Summer menus generally run to quick, simple and tasty. Grilling, often, both meats and veggies, simple salads, lots of good raw things from the garden — scallions, tomatoes, radishes, bell peppers and such. So when it comes to dessert we might sometimes go a little crazy making up the calories.
Today’s column enables that thought with some utterly fabulous desserts that fill the bill with a minimum of effort: some downright simple, some taking a bit longer but still eminently doable — especially for the applause that will follow! Enjoy!
For those who want something a bit more substantial than a fruit bowl, it’s so easy to whip up a quick and luscious dessert with a pint of (Organic) cream, whipped well and dolloped into pretty little bowls or onto slices of purchased angel food or pound cake topped with sliced fruit or berries. If you have only a little fruit on hand simply stir it into the whipped cream to top the cake.
But, you don’t really need cake and can save a few of those calories by simply scooping the mixture into a pretty dessert dish and serving alone or with a simple cookie if you wish.
Tip: Whipped cream can be more versatile than you think: Instead of adding the usual 1/2 teaspoon of vanilla flavoring, try lemon, almond, lime or mint instead. Use garnishes, too — mint sprigs (try chocolate mint!), lemon balm leaves, basil, and even rosemary — can provide fabulous taste variations. Too, Johnny Jump-ups, clove pinks, lavender sprigs or rose petals (all rinsed well and pesticide-free), make glorious, delicately flavored/scented additions — not to mention beauty.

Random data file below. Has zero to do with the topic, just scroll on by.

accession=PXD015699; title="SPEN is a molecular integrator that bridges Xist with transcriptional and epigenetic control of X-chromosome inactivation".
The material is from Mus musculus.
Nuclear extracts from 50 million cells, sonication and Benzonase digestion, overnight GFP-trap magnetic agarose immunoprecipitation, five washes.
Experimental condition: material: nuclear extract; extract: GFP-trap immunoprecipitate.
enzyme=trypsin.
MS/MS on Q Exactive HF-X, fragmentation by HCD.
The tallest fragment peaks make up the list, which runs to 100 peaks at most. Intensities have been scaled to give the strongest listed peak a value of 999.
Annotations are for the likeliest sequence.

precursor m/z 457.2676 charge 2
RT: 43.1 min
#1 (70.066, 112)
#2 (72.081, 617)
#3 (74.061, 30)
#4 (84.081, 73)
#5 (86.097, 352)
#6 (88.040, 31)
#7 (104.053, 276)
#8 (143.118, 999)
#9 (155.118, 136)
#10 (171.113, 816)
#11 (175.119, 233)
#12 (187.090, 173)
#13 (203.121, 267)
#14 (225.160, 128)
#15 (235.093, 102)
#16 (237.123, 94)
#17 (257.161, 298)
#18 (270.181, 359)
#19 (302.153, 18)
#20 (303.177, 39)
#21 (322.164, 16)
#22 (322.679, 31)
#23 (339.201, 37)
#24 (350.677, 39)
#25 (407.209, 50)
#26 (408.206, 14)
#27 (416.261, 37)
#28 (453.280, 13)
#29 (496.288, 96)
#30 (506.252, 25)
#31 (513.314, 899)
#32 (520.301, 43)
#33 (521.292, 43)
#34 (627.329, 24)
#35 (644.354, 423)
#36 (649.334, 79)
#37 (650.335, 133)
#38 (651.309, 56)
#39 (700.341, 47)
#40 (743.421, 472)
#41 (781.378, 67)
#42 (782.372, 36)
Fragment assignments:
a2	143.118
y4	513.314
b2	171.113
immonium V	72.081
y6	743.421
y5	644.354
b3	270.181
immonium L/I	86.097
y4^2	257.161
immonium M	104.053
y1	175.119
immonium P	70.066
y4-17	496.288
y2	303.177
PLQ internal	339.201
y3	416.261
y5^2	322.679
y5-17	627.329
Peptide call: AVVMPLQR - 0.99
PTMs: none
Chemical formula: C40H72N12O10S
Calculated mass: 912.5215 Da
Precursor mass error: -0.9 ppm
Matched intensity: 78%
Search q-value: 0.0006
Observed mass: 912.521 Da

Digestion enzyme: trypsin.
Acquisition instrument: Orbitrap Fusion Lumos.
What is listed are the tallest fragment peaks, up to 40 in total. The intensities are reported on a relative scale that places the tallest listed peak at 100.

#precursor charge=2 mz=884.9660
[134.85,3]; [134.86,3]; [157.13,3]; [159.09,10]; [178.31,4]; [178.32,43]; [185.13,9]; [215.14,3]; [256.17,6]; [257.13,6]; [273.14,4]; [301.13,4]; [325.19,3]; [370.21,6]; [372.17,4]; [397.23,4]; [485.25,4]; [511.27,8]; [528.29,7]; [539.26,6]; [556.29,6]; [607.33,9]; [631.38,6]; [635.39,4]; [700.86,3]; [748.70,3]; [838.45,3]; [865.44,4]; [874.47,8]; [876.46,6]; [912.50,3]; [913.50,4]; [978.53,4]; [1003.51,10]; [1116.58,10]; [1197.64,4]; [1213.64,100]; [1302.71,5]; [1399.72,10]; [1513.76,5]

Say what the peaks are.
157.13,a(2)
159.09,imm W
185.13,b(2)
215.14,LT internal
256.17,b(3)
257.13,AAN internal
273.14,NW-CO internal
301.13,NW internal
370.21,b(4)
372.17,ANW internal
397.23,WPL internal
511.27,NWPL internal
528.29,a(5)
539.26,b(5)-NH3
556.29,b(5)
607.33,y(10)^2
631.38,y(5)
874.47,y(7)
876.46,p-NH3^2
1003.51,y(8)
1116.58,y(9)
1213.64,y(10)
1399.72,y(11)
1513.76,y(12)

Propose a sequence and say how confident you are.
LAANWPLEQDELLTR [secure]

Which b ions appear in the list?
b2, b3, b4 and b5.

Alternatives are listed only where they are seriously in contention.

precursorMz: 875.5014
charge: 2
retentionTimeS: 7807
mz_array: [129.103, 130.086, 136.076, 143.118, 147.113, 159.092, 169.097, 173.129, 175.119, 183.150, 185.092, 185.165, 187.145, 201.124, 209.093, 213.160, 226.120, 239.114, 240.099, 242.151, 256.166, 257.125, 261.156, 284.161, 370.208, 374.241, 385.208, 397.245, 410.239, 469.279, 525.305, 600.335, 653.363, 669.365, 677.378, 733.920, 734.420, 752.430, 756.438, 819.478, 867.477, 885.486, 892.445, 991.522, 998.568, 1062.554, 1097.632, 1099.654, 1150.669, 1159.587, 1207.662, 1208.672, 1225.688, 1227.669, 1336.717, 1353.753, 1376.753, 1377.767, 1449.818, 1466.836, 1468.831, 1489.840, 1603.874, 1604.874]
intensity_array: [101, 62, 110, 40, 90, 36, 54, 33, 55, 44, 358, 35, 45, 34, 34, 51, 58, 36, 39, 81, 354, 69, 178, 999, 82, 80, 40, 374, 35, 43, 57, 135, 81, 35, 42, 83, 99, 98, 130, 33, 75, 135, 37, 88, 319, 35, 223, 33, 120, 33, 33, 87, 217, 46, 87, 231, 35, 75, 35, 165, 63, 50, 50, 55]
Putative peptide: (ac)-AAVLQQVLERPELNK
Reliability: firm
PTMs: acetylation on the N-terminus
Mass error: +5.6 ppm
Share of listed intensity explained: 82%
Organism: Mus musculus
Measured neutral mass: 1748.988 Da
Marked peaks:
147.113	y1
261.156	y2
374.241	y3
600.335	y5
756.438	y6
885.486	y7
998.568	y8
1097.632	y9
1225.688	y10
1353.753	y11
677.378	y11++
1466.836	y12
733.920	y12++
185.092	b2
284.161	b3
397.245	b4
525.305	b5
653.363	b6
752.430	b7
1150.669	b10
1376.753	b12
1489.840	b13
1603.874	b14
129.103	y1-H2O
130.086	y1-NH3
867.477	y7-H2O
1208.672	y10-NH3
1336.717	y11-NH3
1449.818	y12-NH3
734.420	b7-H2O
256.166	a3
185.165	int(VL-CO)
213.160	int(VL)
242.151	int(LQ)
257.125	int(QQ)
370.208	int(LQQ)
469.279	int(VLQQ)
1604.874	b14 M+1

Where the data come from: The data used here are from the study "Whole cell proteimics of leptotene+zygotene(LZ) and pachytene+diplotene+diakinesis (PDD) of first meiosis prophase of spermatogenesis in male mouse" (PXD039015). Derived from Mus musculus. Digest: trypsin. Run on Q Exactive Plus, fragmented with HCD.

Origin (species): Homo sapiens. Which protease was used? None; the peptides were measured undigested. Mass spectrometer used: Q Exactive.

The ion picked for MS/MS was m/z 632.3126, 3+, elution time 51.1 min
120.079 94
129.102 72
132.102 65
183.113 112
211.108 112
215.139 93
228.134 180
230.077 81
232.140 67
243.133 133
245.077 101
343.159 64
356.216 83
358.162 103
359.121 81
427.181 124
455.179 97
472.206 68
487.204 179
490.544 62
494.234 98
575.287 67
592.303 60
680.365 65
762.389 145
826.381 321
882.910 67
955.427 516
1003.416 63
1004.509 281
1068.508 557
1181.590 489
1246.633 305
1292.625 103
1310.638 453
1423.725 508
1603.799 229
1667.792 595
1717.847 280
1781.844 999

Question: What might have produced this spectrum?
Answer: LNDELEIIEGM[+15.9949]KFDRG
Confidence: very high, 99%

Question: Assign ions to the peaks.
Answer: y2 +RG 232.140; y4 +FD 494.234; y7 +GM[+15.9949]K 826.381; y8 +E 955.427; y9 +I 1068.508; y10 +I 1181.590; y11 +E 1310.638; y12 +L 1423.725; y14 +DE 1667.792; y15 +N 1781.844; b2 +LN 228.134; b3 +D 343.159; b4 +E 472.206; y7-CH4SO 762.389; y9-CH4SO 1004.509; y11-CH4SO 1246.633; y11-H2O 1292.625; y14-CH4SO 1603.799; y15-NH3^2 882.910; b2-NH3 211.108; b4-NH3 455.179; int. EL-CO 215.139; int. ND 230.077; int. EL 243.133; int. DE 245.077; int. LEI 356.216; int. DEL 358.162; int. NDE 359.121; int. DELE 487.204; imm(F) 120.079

A few years ago, I created a huckleberry “parfait” that I always served in old saucer champagne glasses. Later, I purchased a ready-made chocolate pie crust and served it in that. Here’s the recipe for you to serve to have on hand if you prove to be lucky in the huckleberry patch this year. Caveat: You must use REAL whipping cream (preferably organic) for proper taste, texture and body.
Val’s Huckleberry Fluff
3 cups huckleberries, frozen/thawed or fresh, chilled overnight if possible
3/4 cup cane sugar
2 tablespoons cornstarch
Pinch of salt
2/3 cup water
1 tablespoon real butter
1 pint real whipping cream
Mix sugar, cornstarch, salt in pan, then add 1 cup of huckleberries and the water. Bring to a boil, stirring and cooking till thickened and clear. Remove from heat, stir to cool slightly, then stir in the butter and 1 cup of the remaining huckleberries. Fold and stir till well mixed and chill for 1 hour. When berry mixture is chilled through, stir in the last cup of huckleberries. (Mixture does not have to be thick, a syrupy consistency is o.k.)
Whip the entire pint of cream in a large, deep, chilled bowl till fairly stiff. Do not add sugar or vanilla. Stir in huckleberry mixture, folding with a large spoon to mix completely with the whipped cream. Chill for later serving in dessert cups, or scoop into pie crust and chill.
I would be remiss not to include the great old standby of the Baker’s folks!
White Chocolate Mousse